When legendary ESPN executive and 29-time Emmy Award winner Vince Doria retires from the company on Friday, he will do so with an amazing list of journalistic accomplishments. Quietly and somewhat unintentionally, he has also built an impressive resume should he choose to pursue a second career in acting.
The company’s Senior Vice President and Director of News, who has been with ESPN since 1992, has made cameos in ESPN’s scripted movies Season on the Brink (he played a reporter) in 2002 and Hustle (as a waiter) in 2004 — films about Bob Knight and Pete Rose, respectively. He also appeared in multiple episodes of ESPN’s scripted poker series Tilt in 2005, and has starred in eight commercial spots from the award-winning 20-year “This is SportsCenter” campaign.
“Vince would usually get the part if Wilford Brimley or Brian Doyle-Murray weren’t available,” joked ESPN Vice President, SportsCenter and News Storytelling Units Craig Lazarus. “But these acting gigs showed us that he didn’t take himself too seriously even though he took his role as a journalist extremely seriously.”
It’s merely a coincidence that Doria’s first area of focus at ESPN was related to celebrities and entertainment. He was hired to help launch the ESPYS’ inaugural show in March 1993. Later that year, Doria was involved with another launch – this time ESPN2 – serving as the new network’s managing editor for its news shows including the flagship SportsNight. He also spent two years of his ESPN career as executive producer of ESPN Classic.
Yet it’s within ESPN’s newsgathering operation during two stints (including the last 15 years) where Doria’s impact was most dramatically felt on a daily basis. Naturally, when the biggest news stories and the most complex or sensitive stories were breaking, the company leaned most heavily on Doria’s distinctive combination of experience, collaborative thinking and judgment to guide it.
“Few people know just how many times Vince, relying on years of editorial decision-making and a reliable gut instinct, has had to make the often tough, but right call on challenging news stories,” said ESPN’s Vice President and Director of News Craig Bengtson, who has taken on many of Doria’s responsibilities going forward. “His passionate approach to journalism, and the importance of taking the resources and time to get the story right, has served ESPN well. We should all be grateful. I know I am.”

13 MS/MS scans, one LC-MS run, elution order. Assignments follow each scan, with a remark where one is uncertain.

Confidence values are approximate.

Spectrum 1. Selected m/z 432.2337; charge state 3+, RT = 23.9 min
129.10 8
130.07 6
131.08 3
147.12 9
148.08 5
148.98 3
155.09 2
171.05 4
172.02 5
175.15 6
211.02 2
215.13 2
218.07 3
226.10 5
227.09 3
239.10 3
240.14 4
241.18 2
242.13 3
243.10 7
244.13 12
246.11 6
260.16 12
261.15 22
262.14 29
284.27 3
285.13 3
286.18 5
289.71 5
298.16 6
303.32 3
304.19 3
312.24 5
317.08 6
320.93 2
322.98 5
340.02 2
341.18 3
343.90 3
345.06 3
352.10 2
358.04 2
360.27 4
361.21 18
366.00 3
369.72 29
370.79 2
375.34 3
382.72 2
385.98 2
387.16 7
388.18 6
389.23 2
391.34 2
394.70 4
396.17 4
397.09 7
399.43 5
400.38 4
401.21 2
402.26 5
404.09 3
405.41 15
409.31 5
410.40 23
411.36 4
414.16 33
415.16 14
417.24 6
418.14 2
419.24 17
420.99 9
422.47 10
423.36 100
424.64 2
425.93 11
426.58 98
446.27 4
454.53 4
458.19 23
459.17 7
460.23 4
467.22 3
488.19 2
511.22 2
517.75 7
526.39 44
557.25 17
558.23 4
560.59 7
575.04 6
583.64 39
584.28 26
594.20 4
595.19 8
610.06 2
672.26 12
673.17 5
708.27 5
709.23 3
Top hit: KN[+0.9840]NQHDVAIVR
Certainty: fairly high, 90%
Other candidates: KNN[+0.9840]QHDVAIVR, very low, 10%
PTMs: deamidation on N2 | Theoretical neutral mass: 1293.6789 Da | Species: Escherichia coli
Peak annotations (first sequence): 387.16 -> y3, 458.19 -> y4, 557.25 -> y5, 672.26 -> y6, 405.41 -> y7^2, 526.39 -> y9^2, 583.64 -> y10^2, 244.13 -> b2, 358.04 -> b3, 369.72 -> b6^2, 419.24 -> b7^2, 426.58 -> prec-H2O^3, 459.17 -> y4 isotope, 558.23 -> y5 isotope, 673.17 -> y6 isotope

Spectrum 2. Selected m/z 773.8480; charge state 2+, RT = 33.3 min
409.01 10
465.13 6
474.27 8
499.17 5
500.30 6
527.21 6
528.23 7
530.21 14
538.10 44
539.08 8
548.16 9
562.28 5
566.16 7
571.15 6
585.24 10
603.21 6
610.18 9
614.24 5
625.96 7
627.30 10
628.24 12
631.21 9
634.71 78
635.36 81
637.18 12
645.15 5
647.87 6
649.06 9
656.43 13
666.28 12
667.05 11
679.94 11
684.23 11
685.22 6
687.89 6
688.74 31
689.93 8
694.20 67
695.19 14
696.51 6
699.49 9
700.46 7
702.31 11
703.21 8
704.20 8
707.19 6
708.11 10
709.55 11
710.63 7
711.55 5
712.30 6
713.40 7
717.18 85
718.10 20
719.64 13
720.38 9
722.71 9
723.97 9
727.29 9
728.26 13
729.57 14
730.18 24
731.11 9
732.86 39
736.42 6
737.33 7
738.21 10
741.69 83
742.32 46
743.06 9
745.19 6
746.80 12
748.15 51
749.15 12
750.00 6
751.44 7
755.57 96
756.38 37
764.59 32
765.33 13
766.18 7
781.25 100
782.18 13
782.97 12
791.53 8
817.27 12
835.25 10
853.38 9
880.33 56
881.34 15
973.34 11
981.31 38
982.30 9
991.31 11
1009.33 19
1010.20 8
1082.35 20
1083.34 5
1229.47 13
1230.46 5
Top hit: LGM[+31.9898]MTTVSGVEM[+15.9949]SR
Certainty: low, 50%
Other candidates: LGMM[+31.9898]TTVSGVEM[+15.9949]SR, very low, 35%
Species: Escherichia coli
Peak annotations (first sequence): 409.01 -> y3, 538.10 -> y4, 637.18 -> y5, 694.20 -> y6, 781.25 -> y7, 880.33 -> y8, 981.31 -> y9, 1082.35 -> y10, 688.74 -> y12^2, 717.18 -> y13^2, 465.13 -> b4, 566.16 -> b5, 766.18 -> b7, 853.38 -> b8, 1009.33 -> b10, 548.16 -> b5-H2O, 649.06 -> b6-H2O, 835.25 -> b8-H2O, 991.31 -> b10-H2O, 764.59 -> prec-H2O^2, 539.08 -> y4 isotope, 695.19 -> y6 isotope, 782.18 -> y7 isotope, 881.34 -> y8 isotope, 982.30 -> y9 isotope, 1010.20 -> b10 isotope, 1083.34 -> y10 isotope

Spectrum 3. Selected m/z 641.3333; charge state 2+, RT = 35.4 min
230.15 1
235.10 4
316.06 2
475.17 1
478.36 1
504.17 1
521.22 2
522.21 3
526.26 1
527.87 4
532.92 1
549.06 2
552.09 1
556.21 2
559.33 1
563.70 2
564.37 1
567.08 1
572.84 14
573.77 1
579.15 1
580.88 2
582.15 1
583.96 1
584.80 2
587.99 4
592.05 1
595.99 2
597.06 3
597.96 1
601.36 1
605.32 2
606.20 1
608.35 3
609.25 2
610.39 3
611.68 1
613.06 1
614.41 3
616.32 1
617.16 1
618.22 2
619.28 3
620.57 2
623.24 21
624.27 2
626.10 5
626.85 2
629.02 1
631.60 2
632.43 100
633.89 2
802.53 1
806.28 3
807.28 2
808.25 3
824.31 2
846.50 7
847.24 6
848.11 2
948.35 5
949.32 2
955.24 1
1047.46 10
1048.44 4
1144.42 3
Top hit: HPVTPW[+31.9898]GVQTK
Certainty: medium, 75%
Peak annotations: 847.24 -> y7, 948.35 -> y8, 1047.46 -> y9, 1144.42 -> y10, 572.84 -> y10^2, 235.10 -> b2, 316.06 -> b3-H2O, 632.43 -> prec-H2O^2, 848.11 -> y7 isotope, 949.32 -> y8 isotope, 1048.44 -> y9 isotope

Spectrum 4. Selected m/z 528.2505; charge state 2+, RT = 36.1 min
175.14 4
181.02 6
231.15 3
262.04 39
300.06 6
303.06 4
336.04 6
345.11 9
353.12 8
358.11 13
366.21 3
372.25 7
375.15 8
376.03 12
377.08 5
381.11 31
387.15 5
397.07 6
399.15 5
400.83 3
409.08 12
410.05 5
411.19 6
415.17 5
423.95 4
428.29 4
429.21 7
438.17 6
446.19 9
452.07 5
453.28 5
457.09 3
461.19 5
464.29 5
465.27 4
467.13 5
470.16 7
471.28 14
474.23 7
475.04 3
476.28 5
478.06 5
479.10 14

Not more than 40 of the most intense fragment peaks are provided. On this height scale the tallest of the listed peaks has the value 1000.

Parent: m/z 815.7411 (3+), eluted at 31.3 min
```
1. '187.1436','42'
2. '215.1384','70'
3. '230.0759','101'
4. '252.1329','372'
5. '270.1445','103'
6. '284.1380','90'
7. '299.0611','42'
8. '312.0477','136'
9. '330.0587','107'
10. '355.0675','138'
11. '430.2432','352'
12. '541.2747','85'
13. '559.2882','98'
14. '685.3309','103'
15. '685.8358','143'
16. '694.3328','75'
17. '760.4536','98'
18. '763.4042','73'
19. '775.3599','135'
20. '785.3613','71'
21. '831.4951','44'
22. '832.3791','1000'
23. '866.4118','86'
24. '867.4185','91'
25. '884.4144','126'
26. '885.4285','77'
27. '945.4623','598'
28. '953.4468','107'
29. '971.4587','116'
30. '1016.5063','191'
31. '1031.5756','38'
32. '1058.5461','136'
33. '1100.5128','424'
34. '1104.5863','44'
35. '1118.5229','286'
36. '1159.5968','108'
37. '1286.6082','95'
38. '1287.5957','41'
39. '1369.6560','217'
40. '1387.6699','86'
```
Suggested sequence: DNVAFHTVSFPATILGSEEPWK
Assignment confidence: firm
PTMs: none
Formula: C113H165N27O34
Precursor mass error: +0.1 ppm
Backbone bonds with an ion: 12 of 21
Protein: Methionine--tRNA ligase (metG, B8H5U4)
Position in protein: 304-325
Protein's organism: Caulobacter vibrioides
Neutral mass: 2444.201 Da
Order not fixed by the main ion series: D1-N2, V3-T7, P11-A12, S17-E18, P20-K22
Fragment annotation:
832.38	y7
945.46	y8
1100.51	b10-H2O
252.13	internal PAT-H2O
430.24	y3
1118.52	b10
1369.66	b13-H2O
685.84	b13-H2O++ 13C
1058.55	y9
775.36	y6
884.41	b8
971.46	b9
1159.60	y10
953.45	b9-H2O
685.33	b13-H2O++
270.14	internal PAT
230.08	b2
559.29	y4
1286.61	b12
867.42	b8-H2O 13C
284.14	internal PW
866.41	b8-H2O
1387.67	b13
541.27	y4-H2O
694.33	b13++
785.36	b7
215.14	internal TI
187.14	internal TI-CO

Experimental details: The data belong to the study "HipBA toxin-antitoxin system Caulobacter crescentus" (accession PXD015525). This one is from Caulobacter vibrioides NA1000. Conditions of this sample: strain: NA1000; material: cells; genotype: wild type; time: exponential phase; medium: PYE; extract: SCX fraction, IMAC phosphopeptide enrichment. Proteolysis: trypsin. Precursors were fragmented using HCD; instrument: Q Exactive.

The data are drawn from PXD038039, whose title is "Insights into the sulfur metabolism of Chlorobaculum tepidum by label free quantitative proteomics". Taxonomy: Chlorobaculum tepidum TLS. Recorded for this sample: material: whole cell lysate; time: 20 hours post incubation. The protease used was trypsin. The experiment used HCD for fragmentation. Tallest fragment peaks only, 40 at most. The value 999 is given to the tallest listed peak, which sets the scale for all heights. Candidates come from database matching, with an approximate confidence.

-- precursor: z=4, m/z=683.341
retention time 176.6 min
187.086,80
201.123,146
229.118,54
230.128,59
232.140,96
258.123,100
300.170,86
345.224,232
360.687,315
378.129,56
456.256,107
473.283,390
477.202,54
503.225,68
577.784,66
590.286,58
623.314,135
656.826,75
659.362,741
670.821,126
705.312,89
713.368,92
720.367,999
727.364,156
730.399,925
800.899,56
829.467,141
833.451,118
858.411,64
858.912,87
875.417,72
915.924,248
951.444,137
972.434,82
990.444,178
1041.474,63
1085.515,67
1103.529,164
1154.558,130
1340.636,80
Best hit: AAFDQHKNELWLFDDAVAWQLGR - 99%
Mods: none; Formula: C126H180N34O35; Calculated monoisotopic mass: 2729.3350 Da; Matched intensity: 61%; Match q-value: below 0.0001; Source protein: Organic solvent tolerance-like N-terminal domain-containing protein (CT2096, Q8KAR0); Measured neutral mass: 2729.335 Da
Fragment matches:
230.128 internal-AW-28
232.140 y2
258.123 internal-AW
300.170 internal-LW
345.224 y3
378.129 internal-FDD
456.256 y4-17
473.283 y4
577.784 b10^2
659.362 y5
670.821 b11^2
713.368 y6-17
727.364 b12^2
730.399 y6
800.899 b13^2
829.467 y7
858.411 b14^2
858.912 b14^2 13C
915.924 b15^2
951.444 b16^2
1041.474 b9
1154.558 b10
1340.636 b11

The daily Outside the Lines series, ESPN’s 24-hour news network ESPNEWS, the cross-platform newsgathering operation and ESPN’s enterprise unit are among the journalistic efforts launched or expanded under Doria’s watch. ESPN’s around-the-clock breaking news coverage, structure and process also flourished as a result of Doria’s vision and direction.
Mentoring countless colleagues – those on camera and behind-the-scenes – has been another Doria hallmark.
“Working for Vince has been the best thing about my 22 years at ESPN,” said award-winning ESPN reporter Jeremy Schaap. “I’m going to miss his smarts, his fair-mindedness and his decency. Great journalists are rare. Great leaders are rare. Great people, too. In Vince, all of us hit the trifecta.“
ESPN Senior Coordinating Producer Jill Frederickson added, “While all my previous television experience had been in event production, the past four years on the news side working for Vince has inspired me and shown me how nuanced and challenging newsgathering can be. One of my favorite qualities in him is his natural curious questioning which allows him to identify motivations and possibilities that we don’t even realize we have in ourselves. His approachability and honesty combined with genuine caring has resulted in me continually going to him for guidance and direction.”
Doria, a Youngstown, Ohio native and Ohio State University graduate, had built a strong print background prior to joining ESPN. He held various (assistant or) sports editor positions at the Ashtabula (Ohio) Star-Beacon, the Columbus (Ohio) Citizen-Journal and the Philadelphia Inquirer. In 1975, he joined the Boston Globe, where he went on to lead one of the best sports sections in the country in his years as assistant sports editor, sports editor and assistant managing editor for sports and photo. From 1989 to 1991, Doria was the executive editor of The National Sports Daily.
While most ESPN colleagues will fondly remember Doria’s leadership role as the ultimate newsman, he still has that acting thing to fall back on.
“We’re talking about an editorial and journalistic lodestar, a titan in his profession – the man who guided us through mighty accomplishments and through occasional choppy waters,” said long-time ESPN commentator, Outside the Lines host and respected news voice Bob Ley. “And with the other side of his facile brain, he has fired a monkey on television, and served as Marge Schott’s waiter. Clearly, a Renaissance man.”